Hologram at 2014 Billboard Music Awards NOT Michael Jackson, but an impersonator!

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“Just because you read it in a magazine or see it on a TV screen don’t make it factual.” Those are the prophetic words of Michael Jackson, taken from his song ‘Tabloid Junkie’. And those very words could not be more appropriately applied to a situation than they can be to the events of the past week. 

All week we’d been hearing about what was supposed to be the late King of Pop’s triumphant return to the stage via newly-developed hologram technology at the 2014 Billboard Music Awards on Sunday, May 18.

The elaborate production, directed by Jamie King, choreographed by Rich and Tone Talauega and backed by The Estate of Michael Jackson, was officially promoted as presenting “Michael Jackson like you’ve never seen him before.” The King of Pop was to perform “Slave to the Rhythm” from the recently released ‘XSCAPE’ album with a stage full of dancers, pyrotechnics and special effects.

In the week leading up to the performance it was hyped beyond belief, being referred to as a history-making, once-in-a-lifetime event. Vegas-based reporter Robin Leach was given exclusive testimony from unnamed insiders who had seen a sneak peek of the Jackson experience during rehearsals. Leach shared some of these insights in an article published on LasVegasSun.com. They are as quoted below:

“It’s as if he’s still alive. He’s totally real. It’s absolutely uncanny. People who have seen just a little of it have become so emotional, they have tears running down their face. They are sobbing because it’s as if he didn’t die.” Leach was told.

“[The technology used] was two years in development and took an additional six months to create for this network premiere. This is way, way beyond a hologram. It is way, way beyond what you know as 3D. This isn’t even digital. It is far more advanced and a totally new process.”

“This has never been done before. It is 100 steps beyond anything anybody has ever thought you’d experienced as a hologram. It is so real, it is so lifelike, there is no way an audience would know the artist is not there in front of them. So real an artist would actually never have to go out on tour again or need makeup for an appearance. The artist is there without being there. You cannot tell the difference.”

Sounds pretty amazing, right? I thought so, too. And although I was extremely skeptical about the idea of a hologram (as a fan you get used to being skeptical when it comes to Estate-organised Michael Jackson stuff), I had hope in my heart that this brand new technology would somehow make possible the projection of the authentic singing and dancing image of the artist I, and millions of fans around the world, love so much.

“And now we are all going to witness television history being made,” announced Ludacris, host of the awards ceremony, when introducing the spectacle. “With an original performance of ‘Slave to the Rhythm’ this magic is something that you have to see for yourself. As you’ve never seen him before, live from the MGM Grand; Michael Jackson!”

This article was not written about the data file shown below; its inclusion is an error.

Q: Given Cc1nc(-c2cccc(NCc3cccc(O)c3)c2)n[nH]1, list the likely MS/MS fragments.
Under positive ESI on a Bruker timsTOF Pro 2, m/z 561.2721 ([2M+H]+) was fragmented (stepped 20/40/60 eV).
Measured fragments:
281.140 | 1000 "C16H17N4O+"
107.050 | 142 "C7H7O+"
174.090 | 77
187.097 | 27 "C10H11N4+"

And then, after a brief suspense-building military sequence executed by dancers in front of a closed curtain, the hologram appeared. But there was a problem. For me personally, and for many fans around the world, it was a BIG problem.

The image that appeared onstage via fancy (and ultra expensive) projection technology was NOT Michael Jackson at all. Instead, it was the holographic image of a Michael Jackson impersonator prancing around the stage in an attempt to replicate the iconic dance moves and mannerisms of the legendary artist. Sources involved in the creation of this performance, all of whom signed strict non-disclosure agreements and therefor must remain unnamed, have confirmed this for me.

Now let’s get something straight. Michael Jackson is perhaps the greatest performer in the history of live entertainment. Since he was in elementary school he had been dazzling audiences with performances that could be matched by none – not even by his most talented peers. He danced with flawless precision; with the electricity of a lightning bolt and the smoothness of silk; with the power of a heavyweight boxer and the grace of a ballerina. Yet at the 2014 Billboard Music Awards, in front of the entire world, Michael Jackson, with the permission of his Estate, was reduced to a mere imitation of himself. As the old saying goes: “No one moves like Michael Jackson.”

This is not the first time The Estate of Michael Jackson has been accused of using impersonators in official products and events. In 2009 an impersonator was said to have been employed to create the silhouette image used on The Estate and AEG Live’s ‘This Is It’ promotional materials and CD/DVD covers.

In 2010 thousands of MJ fans from all around the world, along with Michael Jackson’s entire family, many of his former producers, engineers, musicians and closest friends charged that a vocal impersonator, not Jackson himself, was singing on twelve songs sold to Sony Music by Eddie Cascio and James Porte. Three of those twelve songs (“Breaking News”, “Monster” and “Keep Your Head Up” – infamously known as the ‘Cascio tracks’) were officially released on the ‘Michael’ album in December 2010 causing outrage in the fan community. Many fans have still not moved on from that debacle.